My notebook has been quiet lately. I usually write down snippets of thought that I want to explore more fully in a post, but I haven’t written a thing down in weeks.

No, I haven’t answered the questions of life, the universe, and everything else, nor have I reached enlightenment. But I have stumbled across some ideas that have relieved my tired mind as the warmer weather rolls in.

(I only mention the weather because I find that being outside and getting my hands in the dirt seems to cure a lot of my ailments.)

Here’s some of the ideas that I’ve been exploring lately: I’ve written a fair bit about various frameworks and political ideologies that are designed to help make sense of the world, especially from a social justice and anti-oppressive position. Over the last few months, I’ve been trying to break out of the social media echo chamber and explore more critiques of ideas that I’ve believed to be true. Sometimes I’ve found this process very challenging, but overall it’s been helpful to gain a better understanding of the issues that I’m exploring and see the variety of perspectives that surround these topics.

In reading this critical analysis though, it often seems that conclusions are jumped to rather hastily: because there is a point of conflict, the whole system is flawed and should not be used regardless of the truths that still exist. And I mean, that’s fair – if there’s something wrong with a system that is causing harm, flaws needs to be critically analyzed and acknowledged. Ignoring such flaws can lead to further damage to be sure. But whole systems, whole ideologies, whole ways of thinking about the world aren’t necessarily wrong because of one flaw.

I was seeing this behaviour all over the political spectrum and it was eating away at me because it felt like I was continually walking in circles. I’d learn about some ideas that really helped me make sense of the world, only to have them criticized and explained away by more ideas that often seemed to be a result of misrepresentation or poor understanding. I was desperately grasping at straws, wanting to hold onto something solid that would allow me to see the real truth.

This was happening across a wide array of topics: decolonization, neoliberalism, green anarchy, sustainability and environmentalism, intersectionality, identity politics, anti-racism. All of these have bits and pieces where they can be misinterpreted and misused. But all of them hold important realizations and understandings about the world we live in.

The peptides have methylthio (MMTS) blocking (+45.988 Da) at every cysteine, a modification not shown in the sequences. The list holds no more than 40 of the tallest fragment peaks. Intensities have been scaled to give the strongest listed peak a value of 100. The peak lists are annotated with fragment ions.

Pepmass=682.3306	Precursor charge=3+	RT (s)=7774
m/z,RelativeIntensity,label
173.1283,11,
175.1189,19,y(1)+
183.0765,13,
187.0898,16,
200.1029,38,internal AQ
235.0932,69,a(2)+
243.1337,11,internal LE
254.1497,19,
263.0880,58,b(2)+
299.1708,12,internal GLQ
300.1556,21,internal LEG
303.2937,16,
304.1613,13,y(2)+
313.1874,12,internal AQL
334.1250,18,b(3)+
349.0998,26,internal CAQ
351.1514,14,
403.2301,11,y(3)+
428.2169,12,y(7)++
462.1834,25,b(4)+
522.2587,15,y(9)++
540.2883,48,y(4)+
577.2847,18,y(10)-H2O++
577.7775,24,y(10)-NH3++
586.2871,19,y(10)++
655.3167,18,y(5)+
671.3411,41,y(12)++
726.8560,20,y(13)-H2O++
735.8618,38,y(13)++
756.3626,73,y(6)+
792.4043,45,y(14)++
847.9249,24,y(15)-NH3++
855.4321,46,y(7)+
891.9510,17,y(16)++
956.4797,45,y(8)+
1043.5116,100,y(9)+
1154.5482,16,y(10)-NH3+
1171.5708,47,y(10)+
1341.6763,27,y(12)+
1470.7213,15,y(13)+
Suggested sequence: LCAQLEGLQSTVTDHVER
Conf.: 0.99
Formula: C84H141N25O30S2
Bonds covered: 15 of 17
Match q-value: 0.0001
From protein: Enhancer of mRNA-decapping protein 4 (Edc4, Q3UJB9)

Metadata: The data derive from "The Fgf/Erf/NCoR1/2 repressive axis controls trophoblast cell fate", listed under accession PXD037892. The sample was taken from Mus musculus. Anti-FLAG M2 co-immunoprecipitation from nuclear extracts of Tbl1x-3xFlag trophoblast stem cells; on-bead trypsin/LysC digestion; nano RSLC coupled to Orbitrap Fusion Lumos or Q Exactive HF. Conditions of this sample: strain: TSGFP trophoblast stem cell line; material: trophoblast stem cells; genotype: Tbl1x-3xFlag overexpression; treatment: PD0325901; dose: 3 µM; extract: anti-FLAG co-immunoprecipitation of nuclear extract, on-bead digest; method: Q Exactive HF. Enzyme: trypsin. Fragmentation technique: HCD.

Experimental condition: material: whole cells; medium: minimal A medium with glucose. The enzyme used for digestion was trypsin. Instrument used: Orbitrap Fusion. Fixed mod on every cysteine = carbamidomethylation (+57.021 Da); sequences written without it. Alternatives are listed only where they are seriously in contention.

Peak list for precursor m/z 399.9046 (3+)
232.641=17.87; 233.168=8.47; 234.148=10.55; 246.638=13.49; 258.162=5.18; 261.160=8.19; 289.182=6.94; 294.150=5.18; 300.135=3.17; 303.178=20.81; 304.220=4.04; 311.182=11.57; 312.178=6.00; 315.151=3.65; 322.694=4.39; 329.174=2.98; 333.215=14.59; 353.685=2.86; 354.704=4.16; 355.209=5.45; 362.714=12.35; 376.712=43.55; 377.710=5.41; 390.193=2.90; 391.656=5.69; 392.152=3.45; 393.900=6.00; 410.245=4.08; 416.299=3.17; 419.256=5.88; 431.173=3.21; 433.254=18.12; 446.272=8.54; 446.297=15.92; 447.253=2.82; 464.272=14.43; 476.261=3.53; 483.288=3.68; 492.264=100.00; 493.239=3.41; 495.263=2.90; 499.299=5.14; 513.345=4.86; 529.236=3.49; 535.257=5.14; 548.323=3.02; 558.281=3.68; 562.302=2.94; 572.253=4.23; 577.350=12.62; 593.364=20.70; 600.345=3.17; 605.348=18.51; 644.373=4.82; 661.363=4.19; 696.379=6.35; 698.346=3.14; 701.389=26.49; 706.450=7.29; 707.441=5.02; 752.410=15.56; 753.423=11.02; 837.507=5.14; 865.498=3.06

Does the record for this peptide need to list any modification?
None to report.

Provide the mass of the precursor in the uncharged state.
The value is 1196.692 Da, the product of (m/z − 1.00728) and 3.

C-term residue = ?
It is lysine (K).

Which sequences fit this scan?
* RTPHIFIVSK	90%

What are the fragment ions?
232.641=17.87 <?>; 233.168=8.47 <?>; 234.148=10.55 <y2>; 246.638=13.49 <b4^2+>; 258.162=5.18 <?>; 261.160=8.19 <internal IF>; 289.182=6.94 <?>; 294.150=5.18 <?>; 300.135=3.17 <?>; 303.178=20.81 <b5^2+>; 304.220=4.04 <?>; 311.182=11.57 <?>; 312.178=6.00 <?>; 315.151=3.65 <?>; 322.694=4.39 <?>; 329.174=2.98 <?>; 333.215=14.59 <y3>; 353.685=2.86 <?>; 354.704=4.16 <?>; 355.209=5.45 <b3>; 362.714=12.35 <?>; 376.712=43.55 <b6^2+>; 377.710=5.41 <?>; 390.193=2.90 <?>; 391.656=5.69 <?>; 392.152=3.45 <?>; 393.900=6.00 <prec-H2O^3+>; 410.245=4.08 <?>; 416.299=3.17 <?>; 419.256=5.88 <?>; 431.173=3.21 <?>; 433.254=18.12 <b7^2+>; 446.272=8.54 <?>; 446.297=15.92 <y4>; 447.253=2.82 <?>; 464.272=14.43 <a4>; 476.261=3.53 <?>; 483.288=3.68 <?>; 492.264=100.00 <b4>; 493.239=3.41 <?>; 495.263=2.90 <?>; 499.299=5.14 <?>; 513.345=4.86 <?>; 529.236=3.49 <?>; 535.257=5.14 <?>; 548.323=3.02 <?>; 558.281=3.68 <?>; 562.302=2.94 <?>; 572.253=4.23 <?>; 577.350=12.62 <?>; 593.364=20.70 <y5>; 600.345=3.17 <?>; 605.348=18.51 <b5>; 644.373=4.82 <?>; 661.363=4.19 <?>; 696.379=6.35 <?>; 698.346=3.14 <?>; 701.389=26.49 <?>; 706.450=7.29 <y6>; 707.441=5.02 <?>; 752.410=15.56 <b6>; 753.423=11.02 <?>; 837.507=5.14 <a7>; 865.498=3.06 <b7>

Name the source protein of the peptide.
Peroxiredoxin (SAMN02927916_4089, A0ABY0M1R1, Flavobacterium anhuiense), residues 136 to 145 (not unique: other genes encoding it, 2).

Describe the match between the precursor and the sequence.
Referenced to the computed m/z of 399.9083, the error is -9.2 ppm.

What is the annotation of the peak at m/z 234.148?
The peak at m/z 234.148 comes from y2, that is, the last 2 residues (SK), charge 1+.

Why can’t the world’s greatest thinkers come to an agreement about how things work? Why is there so much conflict and divisiveness? One would think that after centuries of exploring issues like social justice, economics, or human relations that we might be able to come to some sort of conclusion or even make progress in the same direction.

But, no such luck.

One Sunday afternoon, I was driving to pick up my son from his Dad’s house and playing some mental games with myself on the long drive around the nature of absolute truths. I was exploring what truths I might hold that could be true regardless of time and space, and realized that I could find none. There was no statement that I could say with certainty that would apply in all times and all spaces, across history and into the future, for all people throughout the universe. And if this was the case, that truth itself is relative.

And then it clicked.

If truth is relative, different people will inevitably hold different truths that are in conflict. There can never be one set of universal truths, no one clear path, no perfect framework or system, because all of us are coming to the table with a whole bunch of conflicting truths based on our varied existence in time and space. It’s all relative, right?

So when we approach conflict or try and solve problems, we can only do so with a nuanced approach where we try and understand all the relative truths that make up the fullness of the situation. We have to be flexible and understanding of each other, seeing the different ideas that we hold to be true based on our own lived experiences.

Beyond that, we need to recognize that the truths we hold may need to shift! This doesn’t mean we were wrong. It means that every experience we had up until that point directed us to an understanding that wasn’t complete (and may never be complete). And that’s okay. We can form new truths from new experiences. We can even hold conflicting truths together in our own selves to better understand why some problems just can’t be solved.

This realization has felt like it’s given me some freedom. I don’t always have to be right. I can criticize a piece of the puzzle without throwing away the entire ideology. I can reflect on my own lived experiences to get a better understanding of why I hold certain (relative) truths. I can comfortably adjust my beliefs when I get new information that I didn’t have before.

Most importantly, I’ve been able to be more empathetic: to close the widening gap and see different perspectives by exploring what beliefs others hold even when I don’t agree with them. AND I don’t feel embarrassed when I’m in discussion with someone and they have an idea that doesn’t jive with mine. As a non-conflict person, this is a pretty big step for me. As Meghan has taught me: it’s about multiplicity.

To be honest, the only thing that I’m feeling embarrassed about is how hard I held on to my set of truths and ideologies and frameworks as being “THE RIGHT WAY” without flexibility and how long it’s taken me to be able to lean into the idea of truths being relative. I’ve long wrestled with this concept, but only allowed it to take root recently. I know it won’t fix the world or solve any problems, but it does feel like it gives me breathing room at a time where divisiveness is growing like a weed and people are desperate for concrete answers that may not actually exist.